What Margaret Thatcher did not do for women


I was twenty-two when Margaret Thatcher led the Conservative party to victory in the 1979 general election.  I opposed her politics and protested against many of her reforms including the destruction of the miners and the poll tax.  I never admired her and certainly never considered her a role model.

Now as I reflect on her life in politics and her legacy as the first female prime minister I remain convinced that she did nothing to further the cause of women in politics or in business.  Still only 22 per cent of UK MPs are women and only 22 per cent of senior management positions are held by women.   Margaret Thatcher might have demonstrated that it was possible to shatter the glass ceiling but she failed to help other women into leadership roles.  In fact it is said that she was a perfect example of “Queen Bee” syndrome – she did very well and enjoyed her position of power, but she did not particularly want other women to succeed too.

However, although it pains me to say it, I appreciate some of Margaret Thatcher’s leadership qualities.  She was a strong and formidable leader in a male dominated environment.  And unlike many women in managerial roles she cared not a jot about her own popularity.  Being liked was not Margaret Thatcher’s concern.  Rather she was driven entirely by her determination to reach the top and achieve her political goals.  There is some evidence to suggest that women who make it to a senior position in business are perceived as less likeable than men in the same role (see the Stanford  Business School experiment where the name of an entrepreneur in a business case study was changed from  Howard to Heidi and instantly became less likeable to the class of students than the male version Stanford Case Study).  Women at the top are often considered to be ‘aggressive’ where males displaying the same behaviour are simply seen as “assertive” or “confident”.  And this perception of successful female leaders can lead women to be over anxious about their popularity.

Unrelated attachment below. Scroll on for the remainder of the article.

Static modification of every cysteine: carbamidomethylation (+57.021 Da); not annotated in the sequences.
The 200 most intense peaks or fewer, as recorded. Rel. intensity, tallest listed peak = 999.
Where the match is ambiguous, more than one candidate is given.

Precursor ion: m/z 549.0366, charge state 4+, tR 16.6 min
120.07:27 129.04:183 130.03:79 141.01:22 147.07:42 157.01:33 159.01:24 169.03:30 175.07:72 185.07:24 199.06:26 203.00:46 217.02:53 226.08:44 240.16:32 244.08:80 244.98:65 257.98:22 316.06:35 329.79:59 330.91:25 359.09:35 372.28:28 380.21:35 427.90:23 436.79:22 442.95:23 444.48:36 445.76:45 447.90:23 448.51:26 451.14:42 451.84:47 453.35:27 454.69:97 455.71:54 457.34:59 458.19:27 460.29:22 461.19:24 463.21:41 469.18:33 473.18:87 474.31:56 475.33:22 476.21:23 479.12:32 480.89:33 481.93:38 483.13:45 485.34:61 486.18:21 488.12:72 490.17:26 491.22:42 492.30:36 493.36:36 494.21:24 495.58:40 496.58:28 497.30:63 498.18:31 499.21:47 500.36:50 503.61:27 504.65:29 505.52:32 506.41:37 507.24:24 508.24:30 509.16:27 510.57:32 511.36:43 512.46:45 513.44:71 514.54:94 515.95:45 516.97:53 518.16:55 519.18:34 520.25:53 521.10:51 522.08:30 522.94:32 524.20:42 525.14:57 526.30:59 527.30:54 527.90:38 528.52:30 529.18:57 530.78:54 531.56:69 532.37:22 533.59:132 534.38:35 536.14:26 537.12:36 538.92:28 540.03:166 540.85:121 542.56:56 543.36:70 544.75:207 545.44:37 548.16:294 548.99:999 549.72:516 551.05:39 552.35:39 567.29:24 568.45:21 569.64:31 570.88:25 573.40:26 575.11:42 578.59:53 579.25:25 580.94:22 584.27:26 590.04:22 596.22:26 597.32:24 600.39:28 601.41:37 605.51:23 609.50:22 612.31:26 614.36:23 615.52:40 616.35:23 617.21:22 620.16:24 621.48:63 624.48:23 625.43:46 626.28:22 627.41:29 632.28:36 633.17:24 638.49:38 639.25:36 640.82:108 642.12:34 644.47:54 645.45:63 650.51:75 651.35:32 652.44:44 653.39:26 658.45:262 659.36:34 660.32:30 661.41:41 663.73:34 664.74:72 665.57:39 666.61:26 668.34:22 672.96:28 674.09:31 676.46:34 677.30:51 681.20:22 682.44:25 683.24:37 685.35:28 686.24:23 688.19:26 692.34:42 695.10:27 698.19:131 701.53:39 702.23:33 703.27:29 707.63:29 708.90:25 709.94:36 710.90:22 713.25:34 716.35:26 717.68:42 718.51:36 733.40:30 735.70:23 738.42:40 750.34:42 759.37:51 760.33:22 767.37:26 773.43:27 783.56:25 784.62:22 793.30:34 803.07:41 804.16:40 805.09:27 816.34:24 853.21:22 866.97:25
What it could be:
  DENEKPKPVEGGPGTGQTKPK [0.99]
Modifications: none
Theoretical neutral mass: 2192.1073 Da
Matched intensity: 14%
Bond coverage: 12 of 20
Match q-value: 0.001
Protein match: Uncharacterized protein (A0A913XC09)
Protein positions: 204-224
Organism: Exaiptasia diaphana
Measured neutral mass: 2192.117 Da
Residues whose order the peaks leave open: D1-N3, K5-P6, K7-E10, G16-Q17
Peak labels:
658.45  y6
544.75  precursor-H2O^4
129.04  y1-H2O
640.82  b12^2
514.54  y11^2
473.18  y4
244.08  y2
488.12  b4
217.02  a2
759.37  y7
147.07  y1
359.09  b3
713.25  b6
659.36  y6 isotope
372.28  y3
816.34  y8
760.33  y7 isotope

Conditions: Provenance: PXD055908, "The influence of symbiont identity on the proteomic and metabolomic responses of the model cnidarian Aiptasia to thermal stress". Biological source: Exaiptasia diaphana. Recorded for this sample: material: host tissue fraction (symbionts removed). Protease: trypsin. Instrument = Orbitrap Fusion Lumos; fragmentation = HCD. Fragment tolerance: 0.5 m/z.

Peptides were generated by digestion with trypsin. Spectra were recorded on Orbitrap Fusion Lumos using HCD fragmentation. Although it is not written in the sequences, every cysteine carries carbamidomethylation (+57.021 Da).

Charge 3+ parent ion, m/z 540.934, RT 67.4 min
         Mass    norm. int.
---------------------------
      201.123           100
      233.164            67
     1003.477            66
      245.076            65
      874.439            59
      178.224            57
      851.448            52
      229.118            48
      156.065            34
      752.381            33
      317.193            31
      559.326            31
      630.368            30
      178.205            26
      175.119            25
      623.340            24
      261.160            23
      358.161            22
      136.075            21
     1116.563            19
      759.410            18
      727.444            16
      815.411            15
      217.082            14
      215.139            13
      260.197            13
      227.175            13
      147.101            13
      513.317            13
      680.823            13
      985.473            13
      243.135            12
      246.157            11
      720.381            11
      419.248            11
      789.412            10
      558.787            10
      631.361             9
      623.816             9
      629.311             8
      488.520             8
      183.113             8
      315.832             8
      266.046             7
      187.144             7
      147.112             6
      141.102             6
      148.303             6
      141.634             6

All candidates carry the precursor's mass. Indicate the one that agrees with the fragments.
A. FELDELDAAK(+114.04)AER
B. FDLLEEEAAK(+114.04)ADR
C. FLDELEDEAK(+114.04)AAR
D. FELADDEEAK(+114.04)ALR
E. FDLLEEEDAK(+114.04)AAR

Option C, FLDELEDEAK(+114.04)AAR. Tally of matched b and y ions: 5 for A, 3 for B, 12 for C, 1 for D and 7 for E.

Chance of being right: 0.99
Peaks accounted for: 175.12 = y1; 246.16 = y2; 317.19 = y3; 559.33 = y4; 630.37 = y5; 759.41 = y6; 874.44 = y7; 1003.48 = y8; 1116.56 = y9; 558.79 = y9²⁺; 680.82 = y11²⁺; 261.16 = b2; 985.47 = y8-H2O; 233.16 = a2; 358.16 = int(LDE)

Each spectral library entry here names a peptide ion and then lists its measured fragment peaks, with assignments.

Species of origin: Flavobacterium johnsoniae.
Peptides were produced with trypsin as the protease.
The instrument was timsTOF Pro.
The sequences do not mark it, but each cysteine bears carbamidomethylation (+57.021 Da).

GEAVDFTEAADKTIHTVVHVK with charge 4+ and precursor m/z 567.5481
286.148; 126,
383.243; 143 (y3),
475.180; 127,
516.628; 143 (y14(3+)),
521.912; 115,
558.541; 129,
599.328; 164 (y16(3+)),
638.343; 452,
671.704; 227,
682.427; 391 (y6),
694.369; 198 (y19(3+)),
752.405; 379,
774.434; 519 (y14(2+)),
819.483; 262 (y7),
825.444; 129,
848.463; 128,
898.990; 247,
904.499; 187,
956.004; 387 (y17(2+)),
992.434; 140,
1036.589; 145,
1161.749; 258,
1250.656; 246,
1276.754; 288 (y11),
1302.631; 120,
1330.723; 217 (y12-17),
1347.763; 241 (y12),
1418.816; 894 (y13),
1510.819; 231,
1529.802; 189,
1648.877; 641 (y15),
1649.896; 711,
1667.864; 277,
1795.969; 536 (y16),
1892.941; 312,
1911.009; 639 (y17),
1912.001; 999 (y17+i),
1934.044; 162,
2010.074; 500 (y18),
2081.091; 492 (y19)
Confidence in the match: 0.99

I am not suggesting that women should be more arrogant and insensitive in order to succeed as leaders.  A certain amount of empathy and emotional intelligence is important and helps leaders to get the best out of people.  And arguably, it was Margaret Thatcher’s refusal to acknowledge public opinion or to listen to those around her that caused her downfall in the end.  I am not advocating the “Margaret Thatcher style of leadership”.  I hated her politics and values.  But perhaps women would do well to take a very small leaf from Margaret Thatcher’s – try to care a little less about what others think of you.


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